3 Key Tips to Manage Your Boss

by  Mary C. Schaefer  |  Career Development
3 Key Tips To Manage Your Boss

Your relationship with your boss can be one of the most complicated relationships you have. It doesn’t have to be.

Whether you think you have a boss you can work with or not, take charge of making it work.

After all, your boss’s opinion matters. His or her opinion has a significant impact on your earnings, your enjoyment of your work, and your future employment.

Look at the list below. Clarifying these points can be the difference between smooth sailing and navigating rough seas with your boss.

  • Getting agreement on your work objectives and how they will be measured.
  • Knowing your boss’s hot buttons, e.g. what she always looks for, what he never asks about.
  • Addressing any proposal/concern you have in terms that influences your boss to buy-in. In other words, make it clear what is in it for them and the organization.

So, you get your boss’s opinion. You may not agree with it. But that’s all good. You have more information now. You may conclude you need a different assignment or even a different employer. Knowledge is power. Being informed supports good decision-making.

  1. Don’t Take Anything For Granted – You may find that you and your boss have experienced disconnects in the past. Looking at the list above, any one of those points could be at play, but are not being spoken or clarified. But now, by using the right tools, you can get a common understanding of your job.

    Depending on the kind of relationship you have with your boss, you can:

    • Initiate a meeting and go over the list together.
    • Raise up one point you think is particularly relevant.
    • Keep this list in the back of your mind and ask a question in an opportune moment.
  2. Get What You Need From The Challenging Boss – You thought you understood his or her feedback, but you keep hearing about it. What’s up? For example, you might hear: “You need to exhibit more teamwork.” I also often hear a need for improved communication skills or strategic thinking. You can ask:

    • What kind of behavior demonstrates teamwork to you?
    • Is there something I’ve done that makes you say that? (If needed, ask: “Can you give me some details?” It could be just one incident they are generalizing about. Then you can talk it through.)
    • Repeat back to them, “So if I (do the specific behavior they describe), you would see me as improving in the area of teamwork?”

    I know it may feel tough to muster up your best intentions. It’s better than wasting your time trying five different things to satisfy them, without knowing specifically what the rub is.

    Don’t be surprised if the specifics you get have nothing to do with how you would define teamwork. No need to point that out. Now you know the details and what needs to be done to satisfy this point for them.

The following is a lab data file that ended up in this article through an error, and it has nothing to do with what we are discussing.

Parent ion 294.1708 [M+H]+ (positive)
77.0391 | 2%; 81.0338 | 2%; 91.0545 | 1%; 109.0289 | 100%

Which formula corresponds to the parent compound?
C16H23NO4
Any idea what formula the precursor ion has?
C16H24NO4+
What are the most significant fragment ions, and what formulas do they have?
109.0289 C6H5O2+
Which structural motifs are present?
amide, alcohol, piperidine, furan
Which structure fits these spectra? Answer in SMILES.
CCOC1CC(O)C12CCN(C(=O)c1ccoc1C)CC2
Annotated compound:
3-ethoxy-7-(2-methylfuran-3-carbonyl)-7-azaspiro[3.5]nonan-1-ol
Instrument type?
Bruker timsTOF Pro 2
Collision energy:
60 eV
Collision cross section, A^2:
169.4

3. Be Your Own Leader – We talk about managers and organizations creating environments of empowerment, but you have the ability to empower yourself. When I say this what I mean is for you to:

    “Claim and embody your own authority; own your dreams, decisions, actions and impact.”

With the simple points in the list at the top of this post, you can get clear now rather than suffer later because you didn’t. Learn to show the value of your ideas and performance. Earn trust and credibility and set the stage for more opportunities.

You have a right to expect a lot from your boss, and you are not always going to get what you need. You are responsible for making the relationship work for you. You can do it.

Editor’s Note: Mary will be presenting a Soundview Live webinar on How To Make Your Relationship With Your Boss Work For You later this  month. The webinar will be on Thursday, October 22 – 12:00pm ET. Registration is free.

Please visit Soundview Live to register.

What have you done to foster a collaborative relationship with a supervisor?
Photo Credit: jhorrocks

About The Author

Articles By mary-schaefer
Speaker, coach and trainer Mary Schaefer’s expertise is in creating work cultures where organizations and human beings can both thrive. She is a former HR manager. Find out more about how Mary helps managers empower themselves to make the most of their human resources with this special collection of articles selected for LCG readers: http://www.reimaginework.com/LCG/  »  View Profile

What People Are Saying

Paul LaRue  |  09 Oct 2015  |  Reply

Great post, Mary!

I could add one more thing from my experience – be a support to your boss. By being a sounding board and a person who can be of counsel to them – yes even as a subordinate – you can gain a lot of ground in common understanding which can help you know the challenges of their role as well as establish yourself as a solid leader in the organization.

It’s all about taking over the reigns, but working hard to establish solid relationships in the process.

Mary C. Schaefer  |  09 Oct 2015  |  Reply

Paul, that is a great addition, and so true. Some will invite this, and some will use you as a sounding board without even realizing it. It certainly can serve you both, AND solidify your relationship.

Thanks again!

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